I, like most people, like to think I am a reasonably good judge of character. My current job, working as a charity fundraiser, is casting some doubt on that assumption. Before I reveal what I mean I should probably explain the mechanics of the job:
Setting out my stall.
I am usually located close to a canal or other waterway with a banner announcing the charity and it’s purpose and a table full of leaflets and paraphernalia. My job is to engage with the general public which turns out to be much more involved than you might expect. It starts with a smile to make the initial eye contact followed by a greeting and a question. The question is usually something along the lines of “have you come across the Canal and River Trust before?” or it may relate to the weather if I deem that to be appropriate. In a surprising percentage of cases irrespective of the question, the response I get is: “No thank you”. So far I have resisted the temptation to ask if they would like twenty grand in used ten pound notes to see if I get the same answer but I’m not sure what I would do if somebody said yes please. Occasionally people pause long enough for me to engage them with a big dollop of charm and some attention grabbing statistic about the charity and we are off. I love this moment, it’s like the opening curtain of a performance or the bell going off for round one of the big fight. Well, maybe not a big fight, that’s probably not the best analogy. But it is definitely a performance. It’s all about establishing early on whether or not my punter has any sympathy with the work of the charity and making a judgement accordingly whether to pursue the conversation or politely let them go and refix the smile ready for the next one. Most of the time it’s pretty straightforward. Most of the time.
Every now and again that thrill of the opening performance is replaced about sixty seconds into the exchange with a cold, slightly disturbing sensation as I realise I have found another lonely oddball who is, in turn, delighted to have found somebody that is prepared to listen to them. What is it about me that attracts them? I seem to get at least one of them every shift. Then, just as they get into their stride explaining to me how the country was doomed from the moment the steam engine was replaced with the internal combustion one, or that one day, and it’s always one day, they are going to buy a an old wreck of a boat, renovate it single handed and get the BBC to make a documentary about it, something really annoying happens. While I nod and smile politely a whole host of people who may as well be wearing sandwich boards bearing the message “I want to become a friend of the Canal and River Trust, where do I sign?” start to pass behind my new found friend. Yesterday it was a chain-saw sculptor who wanted to know what the minimum height restriction was on the entire 2000 mile network. (I didn’t know). He needed to know this because of the trees he would need to keep on top of his boat and, of course, the bee hives. I kid you not. I try not to resort to being rude but try as I might I just don’t seem to be able to shake these characters off. Then there are the drunks.
Roll up, roll up
Last week one of them kindly offered to go and get me a pint from the pub at half past eleven in the morning. I declined of course because I was working but I was already in danger of becoming half cut simply by being engulfed by the alcoholic fug that surrounded him. He was harmless enough but it is so frustrating. I hadn’t seen a soul for the ten minutes before he appeared but now there was a steady stream of towpath walking enthusiasts passing quickly by and trying to avoid me and my drunken accomplice. Yesterday’s drunk was another with a plan to buy a boat. Having explained approximately what was involved in terms of licensing and water safety I gave him a map of the waterways hoping he might want to get home immediately to start planning his odyssey. Not a chance. He spread out the map to explain to me that he was going to sail down to Slough to surprise his daughter and stay with her for a while. I’m sure she can’t wait. The conversation was made a bit tricky by the fact that every now and again he would lose his balance and stagger away from me. Mostly he went toward the pub but there were a couple of dodgy moments when it looked like he might end up in the canal. Eventually he decided it was time to go home and sleep things off but not before assuring me that I was now his everlasting pal and as soon as he got his boat I would be the second man aboard. I think not.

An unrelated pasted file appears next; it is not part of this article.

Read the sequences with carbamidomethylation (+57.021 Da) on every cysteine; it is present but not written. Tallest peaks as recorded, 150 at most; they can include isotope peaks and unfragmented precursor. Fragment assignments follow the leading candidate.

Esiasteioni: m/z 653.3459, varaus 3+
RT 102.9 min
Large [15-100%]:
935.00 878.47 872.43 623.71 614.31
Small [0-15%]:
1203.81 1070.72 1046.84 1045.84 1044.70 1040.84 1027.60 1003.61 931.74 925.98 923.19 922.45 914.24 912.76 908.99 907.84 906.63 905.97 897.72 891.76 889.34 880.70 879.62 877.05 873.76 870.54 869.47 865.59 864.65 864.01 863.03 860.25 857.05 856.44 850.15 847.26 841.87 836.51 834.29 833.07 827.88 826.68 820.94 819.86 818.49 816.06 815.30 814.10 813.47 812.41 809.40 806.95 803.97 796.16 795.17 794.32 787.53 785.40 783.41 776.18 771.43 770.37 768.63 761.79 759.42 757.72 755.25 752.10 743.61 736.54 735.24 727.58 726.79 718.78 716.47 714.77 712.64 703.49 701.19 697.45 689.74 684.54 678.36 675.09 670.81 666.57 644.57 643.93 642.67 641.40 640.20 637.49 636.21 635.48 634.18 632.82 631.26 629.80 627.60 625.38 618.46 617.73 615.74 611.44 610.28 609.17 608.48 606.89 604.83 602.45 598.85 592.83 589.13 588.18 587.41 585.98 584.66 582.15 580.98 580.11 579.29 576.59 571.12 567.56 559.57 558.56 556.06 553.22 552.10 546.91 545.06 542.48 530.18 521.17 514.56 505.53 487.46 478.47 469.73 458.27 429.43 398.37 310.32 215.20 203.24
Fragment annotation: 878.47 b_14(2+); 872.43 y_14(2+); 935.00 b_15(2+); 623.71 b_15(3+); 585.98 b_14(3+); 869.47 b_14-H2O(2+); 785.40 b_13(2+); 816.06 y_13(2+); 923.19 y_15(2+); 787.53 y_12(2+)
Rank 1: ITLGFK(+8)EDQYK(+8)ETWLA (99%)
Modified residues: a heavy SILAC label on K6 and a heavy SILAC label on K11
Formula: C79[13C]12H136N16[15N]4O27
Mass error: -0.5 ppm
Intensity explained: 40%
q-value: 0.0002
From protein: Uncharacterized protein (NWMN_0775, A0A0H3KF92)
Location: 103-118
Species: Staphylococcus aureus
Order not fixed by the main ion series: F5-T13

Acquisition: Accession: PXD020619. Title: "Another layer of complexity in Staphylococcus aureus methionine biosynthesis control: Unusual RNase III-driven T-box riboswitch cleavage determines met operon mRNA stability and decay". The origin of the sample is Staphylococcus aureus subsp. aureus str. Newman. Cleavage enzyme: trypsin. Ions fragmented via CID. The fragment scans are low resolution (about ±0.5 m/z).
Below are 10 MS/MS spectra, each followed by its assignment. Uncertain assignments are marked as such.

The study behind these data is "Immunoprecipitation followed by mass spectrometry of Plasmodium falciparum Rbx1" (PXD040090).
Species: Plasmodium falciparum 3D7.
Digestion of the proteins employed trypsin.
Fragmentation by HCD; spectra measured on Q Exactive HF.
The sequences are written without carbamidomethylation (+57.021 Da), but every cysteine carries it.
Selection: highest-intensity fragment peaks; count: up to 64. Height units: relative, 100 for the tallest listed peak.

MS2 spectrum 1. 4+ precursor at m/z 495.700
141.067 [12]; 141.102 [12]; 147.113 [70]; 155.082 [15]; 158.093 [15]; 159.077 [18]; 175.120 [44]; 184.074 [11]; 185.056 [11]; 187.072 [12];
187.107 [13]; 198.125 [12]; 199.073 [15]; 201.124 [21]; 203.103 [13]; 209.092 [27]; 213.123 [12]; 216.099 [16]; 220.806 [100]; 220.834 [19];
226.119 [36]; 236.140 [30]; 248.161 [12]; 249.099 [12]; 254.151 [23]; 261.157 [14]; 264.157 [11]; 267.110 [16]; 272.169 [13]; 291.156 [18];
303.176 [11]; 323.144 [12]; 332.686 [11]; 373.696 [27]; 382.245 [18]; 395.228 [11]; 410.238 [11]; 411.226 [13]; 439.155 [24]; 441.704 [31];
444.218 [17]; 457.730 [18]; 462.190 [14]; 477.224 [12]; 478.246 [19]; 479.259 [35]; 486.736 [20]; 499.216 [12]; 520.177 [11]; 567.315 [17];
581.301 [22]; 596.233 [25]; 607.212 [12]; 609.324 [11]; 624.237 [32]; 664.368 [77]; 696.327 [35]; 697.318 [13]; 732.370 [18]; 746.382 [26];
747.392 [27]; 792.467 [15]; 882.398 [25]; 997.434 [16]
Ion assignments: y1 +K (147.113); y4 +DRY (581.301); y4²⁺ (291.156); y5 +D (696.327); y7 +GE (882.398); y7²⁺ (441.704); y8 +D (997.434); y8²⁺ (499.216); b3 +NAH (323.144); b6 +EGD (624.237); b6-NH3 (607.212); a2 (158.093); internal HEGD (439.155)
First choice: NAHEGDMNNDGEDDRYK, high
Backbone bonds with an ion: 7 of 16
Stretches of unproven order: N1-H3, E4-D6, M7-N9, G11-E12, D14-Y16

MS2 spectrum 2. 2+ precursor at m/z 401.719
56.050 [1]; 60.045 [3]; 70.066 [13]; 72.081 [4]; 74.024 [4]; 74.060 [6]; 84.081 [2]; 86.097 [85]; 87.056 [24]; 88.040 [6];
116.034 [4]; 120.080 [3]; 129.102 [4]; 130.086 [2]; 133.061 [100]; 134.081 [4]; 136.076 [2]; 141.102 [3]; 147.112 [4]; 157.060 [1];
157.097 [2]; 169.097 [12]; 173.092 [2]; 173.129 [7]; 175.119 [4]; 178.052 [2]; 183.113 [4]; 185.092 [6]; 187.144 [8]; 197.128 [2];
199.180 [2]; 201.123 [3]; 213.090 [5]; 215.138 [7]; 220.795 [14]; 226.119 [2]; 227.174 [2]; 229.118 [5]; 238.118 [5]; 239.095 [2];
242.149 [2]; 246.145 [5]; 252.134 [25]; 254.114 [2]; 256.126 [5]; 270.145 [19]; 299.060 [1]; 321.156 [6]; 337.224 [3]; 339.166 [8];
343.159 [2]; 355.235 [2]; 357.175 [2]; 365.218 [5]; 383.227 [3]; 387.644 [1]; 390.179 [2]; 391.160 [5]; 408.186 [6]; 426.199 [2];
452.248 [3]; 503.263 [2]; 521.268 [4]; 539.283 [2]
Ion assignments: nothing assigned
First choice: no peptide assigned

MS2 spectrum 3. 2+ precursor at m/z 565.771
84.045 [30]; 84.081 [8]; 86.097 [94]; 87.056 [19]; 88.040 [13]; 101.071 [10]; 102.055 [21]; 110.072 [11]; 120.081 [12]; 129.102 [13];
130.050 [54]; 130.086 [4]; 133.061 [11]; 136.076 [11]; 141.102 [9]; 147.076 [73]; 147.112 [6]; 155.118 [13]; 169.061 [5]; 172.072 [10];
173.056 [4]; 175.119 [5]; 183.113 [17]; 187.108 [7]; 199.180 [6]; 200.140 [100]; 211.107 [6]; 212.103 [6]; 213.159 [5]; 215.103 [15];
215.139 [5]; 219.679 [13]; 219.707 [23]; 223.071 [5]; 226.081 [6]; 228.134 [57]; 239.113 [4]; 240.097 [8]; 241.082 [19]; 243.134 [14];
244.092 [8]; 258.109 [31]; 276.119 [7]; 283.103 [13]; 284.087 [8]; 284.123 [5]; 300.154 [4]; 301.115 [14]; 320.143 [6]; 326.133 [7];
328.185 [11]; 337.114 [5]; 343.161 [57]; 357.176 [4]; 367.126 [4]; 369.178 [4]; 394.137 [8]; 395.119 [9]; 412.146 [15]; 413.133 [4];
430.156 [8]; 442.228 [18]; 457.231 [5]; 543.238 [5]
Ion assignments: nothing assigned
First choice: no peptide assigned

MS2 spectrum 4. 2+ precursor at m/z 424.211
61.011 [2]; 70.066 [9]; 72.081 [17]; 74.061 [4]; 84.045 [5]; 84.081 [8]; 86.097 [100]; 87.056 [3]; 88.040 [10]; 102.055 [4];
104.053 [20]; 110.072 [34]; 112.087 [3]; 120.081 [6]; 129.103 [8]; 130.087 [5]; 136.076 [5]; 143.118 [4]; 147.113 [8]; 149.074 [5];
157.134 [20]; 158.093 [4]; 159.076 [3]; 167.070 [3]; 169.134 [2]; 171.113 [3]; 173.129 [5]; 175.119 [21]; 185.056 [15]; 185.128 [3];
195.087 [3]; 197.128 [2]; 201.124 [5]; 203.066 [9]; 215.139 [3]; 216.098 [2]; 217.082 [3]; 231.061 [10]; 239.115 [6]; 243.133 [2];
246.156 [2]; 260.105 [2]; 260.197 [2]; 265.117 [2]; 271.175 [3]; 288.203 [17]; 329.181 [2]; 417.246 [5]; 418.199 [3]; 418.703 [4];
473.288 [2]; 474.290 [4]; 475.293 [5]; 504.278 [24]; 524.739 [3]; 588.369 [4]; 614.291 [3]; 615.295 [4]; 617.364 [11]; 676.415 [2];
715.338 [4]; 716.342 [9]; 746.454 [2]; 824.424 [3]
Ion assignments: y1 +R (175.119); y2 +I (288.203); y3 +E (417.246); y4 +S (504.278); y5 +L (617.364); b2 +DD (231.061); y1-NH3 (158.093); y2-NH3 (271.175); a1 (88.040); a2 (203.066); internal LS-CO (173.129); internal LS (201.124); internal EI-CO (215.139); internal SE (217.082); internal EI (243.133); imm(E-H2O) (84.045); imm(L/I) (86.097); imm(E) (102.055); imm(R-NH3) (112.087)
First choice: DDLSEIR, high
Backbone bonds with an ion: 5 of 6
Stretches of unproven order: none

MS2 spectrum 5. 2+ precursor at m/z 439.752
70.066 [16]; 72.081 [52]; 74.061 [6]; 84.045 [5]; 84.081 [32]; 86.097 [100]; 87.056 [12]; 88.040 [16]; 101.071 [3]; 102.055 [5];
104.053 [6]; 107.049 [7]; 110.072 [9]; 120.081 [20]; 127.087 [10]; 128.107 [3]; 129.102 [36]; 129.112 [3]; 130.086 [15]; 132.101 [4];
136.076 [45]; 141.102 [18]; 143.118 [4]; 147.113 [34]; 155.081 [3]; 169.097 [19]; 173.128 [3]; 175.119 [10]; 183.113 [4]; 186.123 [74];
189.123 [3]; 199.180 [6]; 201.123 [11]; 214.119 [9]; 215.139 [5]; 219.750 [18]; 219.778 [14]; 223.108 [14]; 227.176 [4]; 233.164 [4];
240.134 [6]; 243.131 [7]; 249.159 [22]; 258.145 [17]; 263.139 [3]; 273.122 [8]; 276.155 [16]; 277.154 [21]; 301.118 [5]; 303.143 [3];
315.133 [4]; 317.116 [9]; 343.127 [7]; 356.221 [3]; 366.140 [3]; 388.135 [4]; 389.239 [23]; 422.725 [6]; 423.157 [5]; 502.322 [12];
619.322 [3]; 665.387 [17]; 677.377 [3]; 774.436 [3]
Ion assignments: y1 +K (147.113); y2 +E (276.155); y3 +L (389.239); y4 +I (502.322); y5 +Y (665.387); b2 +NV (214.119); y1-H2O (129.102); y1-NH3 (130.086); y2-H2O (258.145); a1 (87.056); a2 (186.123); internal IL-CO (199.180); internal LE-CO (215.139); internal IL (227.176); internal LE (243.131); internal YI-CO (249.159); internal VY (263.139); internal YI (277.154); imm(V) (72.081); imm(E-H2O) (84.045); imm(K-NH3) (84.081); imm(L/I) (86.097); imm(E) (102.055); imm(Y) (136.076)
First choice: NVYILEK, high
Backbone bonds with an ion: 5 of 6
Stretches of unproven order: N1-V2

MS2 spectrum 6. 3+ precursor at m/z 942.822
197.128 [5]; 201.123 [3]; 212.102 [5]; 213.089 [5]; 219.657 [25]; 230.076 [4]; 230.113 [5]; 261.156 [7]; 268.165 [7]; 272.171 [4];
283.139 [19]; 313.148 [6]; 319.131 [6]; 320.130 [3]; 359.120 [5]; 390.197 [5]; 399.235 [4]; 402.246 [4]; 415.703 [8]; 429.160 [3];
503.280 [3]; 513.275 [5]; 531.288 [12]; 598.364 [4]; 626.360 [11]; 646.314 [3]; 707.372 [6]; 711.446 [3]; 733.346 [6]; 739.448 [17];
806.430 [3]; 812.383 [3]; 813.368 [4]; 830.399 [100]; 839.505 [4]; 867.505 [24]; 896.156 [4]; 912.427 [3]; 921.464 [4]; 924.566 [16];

I sometimes wonder when I am trying my opening conversational gambits whether or not I have been understood and I often don’t catch the response I get. In one particular case though two gentlemen decided to stop to talk and we were a couple of minutes into the exchange before we realised we had no common language. They were newly arrived from Czechoslovakia (I think they may have been in denial as to recent history) and their English was limited to say the least. My Czech is pretty rusty and I was struggling to explain what I was doing standing by the canal. The word canal seemed to be understood and I got the distinct impression that they were asking me a question which involved money. I decided that they must be asking what it cost to maintain the waterways and I launched into my eye popping statistic reveal. £250,000 a day I announced with a little dramatic effect. It always gets a reaction but in this case they seemed genuinely shocked. Even horrified. I didn’t want to mislead them so with perseverance and a bit of mime I eventually established that I had just told them it would cost a quarter of a million pounds to hire a narrowboat for a day. They decided not to bother.
I might just go and make a small amendment to my C.V. Experienced charity fundraiser and all round oddball magnet. Good listener.